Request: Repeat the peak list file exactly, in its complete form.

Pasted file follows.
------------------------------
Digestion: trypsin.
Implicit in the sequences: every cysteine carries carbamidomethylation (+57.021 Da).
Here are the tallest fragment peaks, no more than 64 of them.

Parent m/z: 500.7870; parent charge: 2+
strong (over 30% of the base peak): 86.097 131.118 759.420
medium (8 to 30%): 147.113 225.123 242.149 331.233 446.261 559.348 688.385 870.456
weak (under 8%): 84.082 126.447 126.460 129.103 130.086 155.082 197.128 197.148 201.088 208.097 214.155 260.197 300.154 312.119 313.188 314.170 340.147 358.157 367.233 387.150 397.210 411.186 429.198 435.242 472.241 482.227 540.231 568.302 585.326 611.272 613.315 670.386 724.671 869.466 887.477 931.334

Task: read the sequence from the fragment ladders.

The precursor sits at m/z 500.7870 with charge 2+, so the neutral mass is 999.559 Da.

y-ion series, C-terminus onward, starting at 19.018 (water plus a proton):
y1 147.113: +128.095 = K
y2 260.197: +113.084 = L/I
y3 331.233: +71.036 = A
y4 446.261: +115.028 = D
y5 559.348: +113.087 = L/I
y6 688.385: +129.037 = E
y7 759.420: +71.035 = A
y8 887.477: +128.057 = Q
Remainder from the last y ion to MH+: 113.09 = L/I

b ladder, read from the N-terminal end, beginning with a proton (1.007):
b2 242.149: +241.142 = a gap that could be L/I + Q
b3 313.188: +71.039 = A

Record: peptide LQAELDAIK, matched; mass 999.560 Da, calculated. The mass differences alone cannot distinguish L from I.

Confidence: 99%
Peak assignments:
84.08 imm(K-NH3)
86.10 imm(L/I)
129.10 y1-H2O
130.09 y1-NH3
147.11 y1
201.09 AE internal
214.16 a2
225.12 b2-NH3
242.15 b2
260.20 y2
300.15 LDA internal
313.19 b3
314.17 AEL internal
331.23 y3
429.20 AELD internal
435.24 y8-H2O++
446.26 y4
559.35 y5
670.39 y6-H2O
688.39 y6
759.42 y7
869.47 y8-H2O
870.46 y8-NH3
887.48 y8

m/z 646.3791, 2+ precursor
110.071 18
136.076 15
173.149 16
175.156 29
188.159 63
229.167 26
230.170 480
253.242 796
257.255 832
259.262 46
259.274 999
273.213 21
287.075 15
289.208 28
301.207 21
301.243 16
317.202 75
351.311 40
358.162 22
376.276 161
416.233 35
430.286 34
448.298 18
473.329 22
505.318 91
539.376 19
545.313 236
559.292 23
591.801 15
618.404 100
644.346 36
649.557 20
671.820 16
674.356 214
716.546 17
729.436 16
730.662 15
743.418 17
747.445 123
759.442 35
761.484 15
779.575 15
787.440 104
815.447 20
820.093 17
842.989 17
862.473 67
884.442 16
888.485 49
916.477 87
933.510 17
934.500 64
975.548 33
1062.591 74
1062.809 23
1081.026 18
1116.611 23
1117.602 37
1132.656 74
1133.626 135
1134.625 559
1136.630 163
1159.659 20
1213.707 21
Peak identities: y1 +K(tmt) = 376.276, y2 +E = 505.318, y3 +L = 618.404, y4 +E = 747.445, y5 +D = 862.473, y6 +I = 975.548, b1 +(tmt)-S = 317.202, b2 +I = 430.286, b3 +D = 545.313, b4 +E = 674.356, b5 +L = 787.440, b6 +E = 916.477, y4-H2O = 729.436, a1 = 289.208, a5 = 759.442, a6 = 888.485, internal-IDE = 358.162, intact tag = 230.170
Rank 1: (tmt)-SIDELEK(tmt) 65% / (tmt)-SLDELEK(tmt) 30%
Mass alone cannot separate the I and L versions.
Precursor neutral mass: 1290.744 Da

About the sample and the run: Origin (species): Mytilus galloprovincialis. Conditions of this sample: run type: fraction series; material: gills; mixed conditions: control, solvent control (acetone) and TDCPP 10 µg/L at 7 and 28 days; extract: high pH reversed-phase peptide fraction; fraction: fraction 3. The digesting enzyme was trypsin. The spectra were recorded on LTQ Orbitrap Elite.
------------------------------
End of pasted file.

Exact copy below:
Digestion: trypsin.
Implicit in the sequences: every cysteine carries carbamidomethylation (+57.021 Da).
Here are the tallest fragment peaks, no more than 64 of them.

Parent m/z: 500.7870; parent charge: 2+
strong (over 30% of the base peak): 86.097 131.118 759.420
medium (8 to 30%): 147.113 225.123 242.149 331.233 446.261 559.348 688.385 870.456
weak (under 8%): 84.082 126.447 126.460 129.103 130.086 155.082 197.128 197.148 201.088 208.097 214.155 260.197 300.154 312.119 313.188 314.170 340.147 358.157 367.233 387.150 397.210 411.186 429.198 435.242 472.241 482.227 540.231 568.302 585.326 611.272 613.315 670.386 724.671 869.466 887.477 931.334

Task: read the sequence from the fragment ladders.

The precursor sits at m/z 500.7870 with charge 2+, so the neutral mass is 999.559 Da.

y-ion series, C-terminus onward, starting at 19.018 (water plus a proton):
y1 147.113: +128.095 = K
y2 260.197: +113.084 = L/I
y3 331.233: +71.036 = A
y4 446.261: +115.028 = D
y5 559.348: +113.087 = L/I
y6 688.385: +129.037 = E
y7 759.420: +71.035 = A
y8 887.477: +128.057 = Q
Remainder from the last y ion to MH+: 113.09 = L/I

b ladder, read from the N-terminal end, beginning with a proton (1.007):
b2 242.149: +241.142 = a gap that could be L/I + Q
b3 313.188: +71.039 = A

Record: peptide LQAELDAIK, matched; mass 999.560 Da, calculated. The mass differences alone cannot distinguish L from I.

Confidence: 99%
Peak assignments:
84.08 imm(K-NH3)
86.10 imm(L/I)
129.10 y1-H2O
130.09 y1-NH3
147.11 y1
201.09 AE internal
214.16 a2
225.12 b2-NH3
242.15 b2
260.20 y2
300.15 LDA internal
313.19 b3
314.17 AEL internal
331.23 y3
429.20 AELD internal
435.24 y8-H2O++
446.26 y4
559.35 y5
670.39 y6-H2O
688.39 y6
759.42 y7
869.47 y8-H2O
870.46 y8-NH3
887.48 y8

m/z 646.3791, 2+ precursor
110.071 18
136.076 15
173.149 16
175.156 29
188.159 63
229.167 26
230.170 480
253.242 796
257.255 832
259.262 46
259.274 999
273.213 21
287.075 15
289.208 28
301.207 21
301.243 16
317.202 75
351.311 40
358.162 22
376.276 161
416.233 35
430.286 34
448.298 18
473.329 22
505.318 91
539.376 19
545.313 236
559.292 23
591.801 15
618.404 100
644.346 36
649.557 20
671.820 16
674.356 214
716.546 17
729.436 16
730.662 15
743.418 17
747.445 123
759.442 35
761.484 15
779.575 15
787.440 104
815.447 20
820.093 17
842.989 17
862.473 67
884.442 16
888.485 49
916.477 87
933.510 17
934.500 64
975.548 33
1062.591 74
1062.809 23
1081.026 18
1116.611 23
1117.602 37
1132.656 74
1133.626 135
1134.625 559
1136.630 163
1159.659 20
1213.707 21
Peak identities: y1 +K(tmt) = 376.276, y2 +E = 505.318, y3 +L = 618.404, y4 +E = 747.445, y5 +D = 862.473, y6 +I = 975.548, b1 +(tmt)-S = 317.202, b2 +I = 430.286, b3 +D = 545.313, b4 +E = 674.356, b5 +L = 787.440, b6 +E = 916.477, y4-H2O = 729.436, a1 = 289.208, a5 = 759.442, a6 = 888.485, internal-IDE = 358.162, intact tag = 230.170
Rank 1: (tmt)-SIDELEK(tmt) 65% / (tmt)-SLDELEK(tmt) 30%
Mass alone cannot separate the I and L versions.
Precursor neutral mass: 1290.744 Da

About the sample and the run: Origin (species): Mytilus galloprovincialis. Conditions of this sample: run type: fraction series; material: gills; mixed conditions: control, solvent control (acetone) and TDCPP 10 µg/L at 7 and 28 days; extract: high pH reversed-phase peptide fraction; fraction: fraction 3. The digesting enzyme was trypsin. The spectra were recorded on LTQ Orbitrap Elite.